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To beat the cloud, datacenter operators must embrace automation, multiple vendors: Juniper VP

Make supply chain woes work to your advantage

If datacenter operators want to compete with the cloud providers, they've got to start thinking more like them. That's what Mike Bushong, VP of Datacenter Business at Juniper, told The Register.

"These cloud principles simply have to creep into enterprise networking. Otherwise they're going to be outclassed as they compete against more and more of these SaaS-type companies," he warned.

This isn't an easy ask, he admits, because operators of datacenter networks don't have the luxury of starting fresh. "What you can do is claw back piece-by-piece some freedom architecturally by making good sound decisions over and over again."

Bushong's hypothesis is that datacenters need to start embracing the networking and infrastructure philosophies that made cloud providers successful.

"If you look at the most stark advances in operations, certainly it's led by the cloud companies," he observed. "The magic of cloud is not that the servers are in their datacenters instead of your datacenters. The magic of cloud – what you're really paying for – is operations. You're paying for the software teams that make the stuff work."

By contrast, most enterprise datacenters were built and networked to accommodate business-critical applications. The cloud providers flipped this model on its head, standardizing on infrastructure and operations, he explained.

What starts as a capacity problem quickly becomes an operations problem

When it comes to network automation, operators are spoiled for choice. Cisco has Application Centric Infrastructure (ACI), Arista has CloudVision, and Juniper has Apstra.

All of these platforms promise to simplify and automate network management, Bushong said – but none is perfect.

"A single pane of glass makes sense if you have a full ecosystem," he said, singling out Cisco. "I'm not sure that that's led to huge transformational benefits for customers."

The future is multi-vendor

In the past, datacenter operators have standardized on one or two networking vendors to minimize cost and complexity. But supply chain constraints are forcing many to reevaluate, because acquiring networking hardware has become harder amid global silicon shortages.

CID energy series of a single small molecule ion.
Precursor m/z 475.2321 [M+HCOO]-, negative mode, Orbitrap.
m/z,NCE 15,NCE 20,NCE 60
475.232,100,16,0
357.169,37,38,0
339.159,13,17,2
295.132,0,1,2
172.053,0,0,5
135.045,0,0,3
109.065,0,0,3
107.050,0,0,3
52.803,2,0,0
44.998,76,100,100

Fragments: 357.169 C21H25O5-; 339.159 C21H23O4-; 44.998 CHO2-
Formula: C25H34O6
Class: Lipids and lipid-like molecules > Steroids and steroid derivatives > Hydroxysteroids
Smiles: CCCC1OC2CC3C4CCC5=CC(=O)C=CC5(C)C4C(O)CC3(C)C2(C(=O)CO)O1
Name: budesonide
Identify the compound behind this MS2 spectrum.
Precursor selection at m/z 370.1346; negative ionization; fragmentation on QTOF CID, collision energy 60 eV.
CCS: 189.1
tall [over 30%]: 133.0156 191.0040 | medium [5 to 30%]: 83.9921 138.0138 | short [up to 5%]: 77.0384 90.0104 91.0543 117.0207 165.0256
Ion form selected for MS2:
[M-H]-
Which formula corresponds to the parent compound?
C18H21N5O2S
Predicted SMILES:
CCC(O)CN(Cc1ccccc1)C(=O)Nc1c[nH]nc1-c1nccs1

Those struggles have seen lead times for critical components stretch beyond a year. Last week, Arista announced plans to spend $4.3 billion this quarter to secure components, after supply chain constraints again overshadowed its earnings.

Bushong said he believes the future of the datacenter network will include multiple vendors – because doing so may be the only way to get the kit users need.

Unsurprisingly, Juniper's intent-based networking platform Apstra was built to handle multi-vendor networks.

Here again, there are some similarities to the cloud providers. Supply chain constraints drove Microsoft to adopt Nokia – a recent entrant to the datacenter switching market, Dell'Oro analyst Sameh Boujelbene recently told The Register.

According to Dell'Oro, Microsoft's multi-vendor philosophy has allowed it to maintain pricing pressure on networking vendors, while ensuring a steady supply of hardware.

Using Apstra, according to Bushong, operators can achieve similar results, without sacrificing manageability or complexity.

"Choice and flexibility – that's how they can get the right technology based on what they need. It's how they maintain economic leverage with their suppliers. It's how they reduce enterprise risk based on parts availability or component availability," he said.

SmartNICs and the edge are next

According to Bushong, the ability to support multi-vendor networks is only going to become more important as technologies like SmartNICs and the edge gain momentum.

SmartNICs – like Amazon Web Services' Nitro or Intel's suite of infrastructure processing units – are widely deployed by cloud providers to offload common infrastructure workloads from the CPU and free up resources for tenant workloads.

But achieving these benefits in enterprise datacenters isn't so easy, Bushong noted. "What starts as a capacity problem … actually quickly becomes an operations problem, because I get an explosion of endpoints."

Just like the rest of the network, every SmartNIC needs to be managed as part of a fabric, he explained.

To mitigate this challenge, Juniper has been working with Intel and Nvidia – another major SmartNIC vendor – to develop tools for managing the devices at scale via its Contrail platform.

Many of these same challenges also apply to the edge, Bushong added. "Large telcos are migrating from a small number of large national datacenters to a large number of highly distributed datacenters."

In doing so, those operators hope to achieve lower latencies at the expense of performance, but "the trade-off there is that instead of managing one central thing, I have to manage hundreds or thousands of distributed things." ®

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